Meeting with the Japanese prime minister on the margins of the G-8 Summit in France, President Obama on Thursday assured the ally that the U.S. stands behind his country as it recovers from March’s devastating earthquake and tsunami.
Officials said Mr. Obama and Prime Minister Naoto Kan, speaking face-to-face for the first time since the disaster, did not discuss nuclear security in depth, even as Japan struggles to contain the fallout from the meltdowns of several nuclear reactors. The crisis has led some members of the Group of 8 to rethink their reliance on nuclear energy.
“The U.S. will stand by Japan for as long as it takes to help recover,” the president said in a brief statement to reporters. “And we are confident that Japan will emerge from these difficult times stronger than ever.”
For his part, Mr. Kan thanked the president for sending a U.S. aircraft carrier and nuclear experts to aid his country.
Mr. Obama, who has been sure to punctuate a weeklong European trip with recognition of extreme weather incidents in the U.S., said the two countries will continue to collaborate on a range of security issues in Asia, including Afghanistan and Pakistan.
White House officials said Mr. Kan will make an official visit to Washington sometime in September.
Earlier in the day, Mr. Obama met with Russian President Dmitry Medvedev upon arriving in Deauville, France, where he praised the “outstanding relationship” they have established in the past two years.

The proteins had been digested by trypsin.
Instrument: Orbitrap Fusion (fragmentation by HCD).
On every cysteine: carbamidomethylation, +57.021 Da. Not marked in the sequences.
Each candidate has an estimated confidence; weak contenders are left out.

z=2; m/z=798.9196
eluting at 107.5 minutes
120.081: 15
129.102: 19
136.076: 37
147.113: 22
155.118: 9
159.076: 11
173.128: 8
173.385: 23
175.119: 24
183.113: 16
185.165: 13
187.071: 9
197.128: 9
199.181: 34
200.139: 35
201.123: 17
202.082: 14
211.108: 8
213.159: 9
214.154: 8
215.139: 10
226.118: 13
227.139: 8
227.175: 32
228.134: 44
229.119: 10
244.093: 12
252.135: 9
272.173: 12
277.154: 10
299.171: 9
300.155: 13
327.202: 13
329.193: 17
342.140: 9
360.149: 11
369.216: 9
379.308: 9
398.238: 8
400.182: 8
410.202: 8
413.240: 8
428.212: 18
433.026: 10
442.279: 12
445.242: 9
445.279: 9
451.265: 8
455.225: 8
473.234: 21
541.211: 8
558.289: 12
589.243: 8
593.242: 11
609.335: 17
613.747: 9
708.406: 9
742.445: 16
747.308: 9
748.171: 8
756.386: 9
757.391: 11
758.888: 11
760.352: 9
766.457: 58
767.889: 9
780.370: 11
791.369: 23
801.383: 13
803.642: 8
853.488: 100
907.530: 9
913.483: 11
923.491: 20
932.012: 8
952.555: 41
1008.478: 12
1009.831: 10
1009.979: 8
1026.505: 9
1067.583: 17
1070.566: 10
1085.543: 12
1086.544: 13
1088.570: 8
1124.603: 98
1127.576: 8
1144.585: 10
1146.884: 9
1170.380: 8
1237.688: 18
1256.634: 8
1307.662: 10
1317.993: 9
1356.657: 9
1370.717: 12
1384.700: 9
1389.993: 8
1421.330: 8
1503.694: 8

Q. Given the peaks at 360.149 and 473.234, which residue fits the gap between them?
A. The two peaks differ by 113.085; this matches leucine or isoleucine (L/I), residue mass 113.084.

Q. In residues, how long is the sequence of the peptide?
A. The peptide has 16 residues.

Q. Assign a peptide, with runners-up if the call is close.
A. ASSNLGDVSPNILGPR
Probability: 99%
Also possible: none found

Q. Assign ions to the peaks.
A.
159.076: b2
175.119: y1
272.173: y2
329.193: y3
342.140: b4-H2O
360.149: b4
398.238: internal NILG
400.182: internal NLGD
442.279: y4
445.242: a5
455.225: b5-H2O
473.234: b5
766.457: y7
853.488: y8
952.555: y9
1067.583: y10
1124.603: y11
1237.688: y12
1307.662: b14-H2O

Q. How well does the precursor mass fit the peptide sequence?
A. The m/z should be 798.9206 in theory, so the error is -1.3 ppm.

“As a consequence, we’ve been able to reset relations between the United States and Russia in a way that is good for the security and the prosperity of both of our countries,” he said.
But while the two leaders were diplomatic in brief remarks to reporters after their private talks, they could not point to concrete signs of progress on several thorny issues, including missile defense. U.S. plans to station missile interceptors throughout Eastern and Central Europe through 2020 has drawn vehement opposition from its former Cold War foe.
At least publicly, the men tiptoed around the subject, though Mr. Medvedev hinted that little progress had been made on the disagreement.
“I have told my counterpart, Barack Obama, that this issue will be finally solved in the future, like, for example, in the year 2020, but we, at present, might lay the foundation for other politicians’ activities,” the Russian leader told reporters through a translator. “And this would be a sound foundation for cooperation between our two countries in the future. We will, of course, pursue this track, but political impetus are necessary.”
Of course, missile defense is far from the only topic the two countries see differently. Russia has been highly critical of the NATO operation in Libya, describing a recent escalation in airstrikes as exceeding the authority of a U.N. no-fly-zone resolution. It also has been more reluctant to criticize Syria, whom the U.S. and European countries have excoriated for a violent crackdown on protesters.
Missile defense is certain to come up during Mr. Obama’s visit to Warsaw, Poland, at the end of the week. In September 2009, the president scaled back missile defense plans from the George W. Bush presidency that called for placing 10 interceptor missiles and a radar facility in the Czech Republic and Poland, a reliable U.S. ally that provided troops in both Afghanistan and Iraq.